The most commonly associated diagnoses of ADEs in older and geriatric individuals are hypertension, congestive heart failure, atrial fibrillation, volume depletion disorders, and atherosclerotic heart disease (Bond, 2006). According to Pharmacology and Adverse Drug Reactions (ADR) in the elderly (2011), the top types of drugs that lead to ADEs in the older/elderly adult were cardiovascular active agents, analgesics (opioids/benzos), antibiotics, hypoglycemic agents, psychotropic agents, and anticoagulants, as well as other drugs such as NSAIDs and anticholinergics.

Should you be concerned? Maybe. Taking time to talk with your doctor about the medications you are on, including all supplements and vitamins, is the first step. Consider consulting a geriatrician or a PA or NP who specializes in geriatric medications. When meeting with your physician, ask for the risks versus the benefits of new drugs, and ask if the symptom you are experiencing could be caused by an ADE. Consider a reduction in medication before adding anything in and question the dosage and titration recommendations. If possible, eliminate all PRN medications and unnecessary vitamins and supplements.

The possibility of an adverse drug event as the cause of a new medical symptom should always be considered, especially when the individual is elderly, on multiple medications, and has multiple competing medical diagnoses. Individuals are often referred to therapy services for the treatment of a symptom that may actually be caused by an ADE, in which case the therapy provided may help the client feel a little more comfortable, but will not be remedied. Lastly, it is also the role of the astute clinician or therapist to assess their client’s med lists, ask questions, and advocate for their clients. Recognizing that ADEs occur is the first step; knowing there are steps you can take to prevent them from happening in the second.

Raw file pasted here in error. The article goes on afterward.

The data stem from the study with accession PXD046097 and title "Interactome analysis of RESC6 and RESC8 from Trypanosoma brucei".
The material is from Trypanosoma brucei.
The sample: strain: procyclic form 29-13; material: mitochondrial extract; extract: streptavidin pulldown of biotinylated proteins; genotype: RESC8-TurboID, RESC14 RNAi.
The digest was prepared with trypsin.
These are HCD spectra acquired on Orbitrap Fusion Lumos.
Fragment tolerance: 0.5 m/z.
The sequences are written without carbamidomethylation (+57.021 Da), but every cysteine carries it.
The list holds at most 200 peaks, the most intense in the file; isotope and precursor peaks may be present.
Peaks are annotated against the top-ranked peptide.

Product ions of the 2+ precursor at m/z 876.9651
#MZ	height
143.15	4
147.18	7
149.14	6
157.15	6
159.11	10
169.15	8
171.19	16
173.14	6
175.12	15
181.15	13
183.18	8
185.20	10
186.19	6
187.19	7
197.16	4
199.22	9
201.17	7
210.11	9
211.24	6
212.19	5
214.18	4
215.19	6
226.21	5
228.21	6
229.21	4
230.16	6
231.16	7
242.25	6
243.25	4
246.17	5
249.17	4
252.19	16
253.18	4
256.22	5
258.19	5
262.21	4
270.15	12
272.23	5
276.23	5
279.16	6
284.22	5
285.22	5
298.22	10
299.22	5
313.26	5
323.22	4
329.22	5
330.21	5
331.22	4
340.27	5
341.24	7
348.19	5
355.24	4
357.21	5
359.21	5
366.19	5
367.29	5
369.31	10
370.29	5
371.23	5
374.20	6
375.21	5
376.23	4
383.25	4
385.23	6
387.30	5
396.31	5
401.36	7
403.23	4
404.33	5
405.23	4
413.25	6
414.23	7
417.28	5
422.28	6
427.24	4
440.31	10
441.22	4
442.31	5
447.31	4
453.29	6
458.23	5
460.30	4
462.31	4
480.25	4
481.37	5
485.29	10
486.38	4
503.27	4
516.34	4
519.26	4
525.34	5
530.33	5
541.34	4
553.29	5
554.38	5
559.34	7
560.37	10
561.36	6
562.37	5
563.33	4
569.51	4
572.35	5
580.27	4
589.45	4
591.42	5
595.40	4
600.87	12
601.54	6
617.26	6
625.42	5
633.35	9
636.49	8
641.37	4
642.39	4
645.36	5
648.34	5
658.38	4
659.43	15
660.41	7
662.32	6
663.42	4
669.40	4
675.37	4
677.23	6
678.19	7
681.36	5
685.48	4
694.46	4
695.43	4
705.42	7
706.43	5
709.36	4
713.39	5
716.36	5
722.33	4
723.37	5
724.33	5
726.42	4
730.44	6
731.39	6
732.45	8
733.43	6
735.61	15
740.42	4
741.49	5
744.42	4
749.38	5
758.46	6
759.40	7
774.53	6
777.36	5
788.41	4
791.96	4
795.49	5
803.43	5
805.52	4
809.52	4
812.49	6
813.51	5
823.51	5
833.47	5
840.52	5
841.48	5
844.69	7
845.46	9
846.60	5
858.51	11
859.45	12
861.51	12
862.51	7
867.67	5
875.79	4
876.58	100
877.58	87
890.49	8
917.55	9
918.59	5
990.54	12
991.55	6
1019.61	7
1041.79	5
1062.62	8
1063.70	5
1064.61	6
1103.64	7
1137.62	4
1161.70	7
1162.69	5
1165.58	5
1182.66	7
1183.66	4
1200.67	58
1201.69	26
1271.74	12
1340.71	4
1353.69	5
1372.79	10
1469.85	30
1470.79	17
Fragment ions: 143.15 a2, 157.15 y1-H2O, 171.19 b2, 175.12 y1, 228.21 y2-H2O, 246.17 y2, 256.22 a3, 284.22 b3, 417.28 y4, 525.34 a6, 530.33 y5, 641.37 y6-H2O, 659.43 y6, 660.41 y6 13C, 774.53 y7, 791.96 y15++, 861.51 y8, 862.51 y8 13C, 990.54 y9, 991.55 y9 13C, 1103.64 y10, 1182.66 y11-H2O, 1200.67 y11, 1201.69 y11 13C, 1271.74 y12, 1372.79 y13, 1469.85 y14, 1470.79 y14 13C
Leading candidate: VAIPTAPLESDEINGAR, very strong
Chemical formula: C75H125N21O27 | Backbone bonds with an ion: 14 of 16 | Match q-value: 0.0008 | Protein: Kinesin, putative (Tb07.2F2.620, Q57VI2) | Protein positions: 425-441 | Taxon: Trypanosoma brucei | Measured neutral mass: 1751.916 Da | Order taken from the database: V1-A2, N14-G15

Bond CA, Raehl CL. Adverse drug reactions in United States hospitals. Pharmacotherapy. 2006 May;26(5):601-8. doi: 10.1592/phco.26.5.601. PMID: 16637789.

Fick DM, Cooper JW, Wade WE, Waller JL, Maclean JR, Beers MH. Updating the Beers criteria for potentially inappropriate medication use in older adults: results of a US consensus panel of experts. Arch Intern Med. 2003 Dec 8-22;163(22):2716-24. doi: 10.1001/archinte.163.22.2716. Erratum in: Arch Intern Med. 2004 Feb 9;164(3):298. PMID: 14662625.

Hamilton, H.J., Gallagher, P.F. & O'Mahony, D. Inappropriate prescribing and adverse drug events in older people. BMC Geriatr 9, 5 (2009).

Lazarou J, Pomeranz BH, Corey PN. Incidence of adverse drug reactions in hospitalized patients: a meta-analysis of prospective studies. JAMA. 1998 Apr 15;279(15):1200-5. doi: 10.1001/jama.279.15.1200. PMID: 9555760.

Polypharmacy and Adverse Drug Reactions (ADR) in the Elderly. Last accessed online July 7, 2011.

Rodrigues, M. C., & Oliveira, C. d. (2016). Drug-drug interactions and adverse drug reactions in polypharmacy among older adults: an integrative review. Revista latino-americana de enfermagem, 24, e2800.

Seymour RM, Routledge PA. Important drug-drug interactions in the elderly. Drugs Aging. 1998 Jun;12(6):485-94. doi: 10.2165/00002512-199812060-00006. PMID: 9638396.

Smith GL, Shlipak MG, Havranek EP, Foody JM, Masoudi FA, Rathore SS, Krumholz HM. Serum urea nitrogen, creatinine, and estimators of renal function: mortality in older patients with cardiovascular disease. Arch Intern Med. 2006 May 22;166(10):1134-42. doi: 10.1001/archinte.166.10.1134. PMID: 16717177.

Willlams CM. Using medications appropriately in older adults. Am Fam Physician. 2002 Nov 15;66(10):1917-24. PMID: 12469968.

40 views0 comments


bottom of page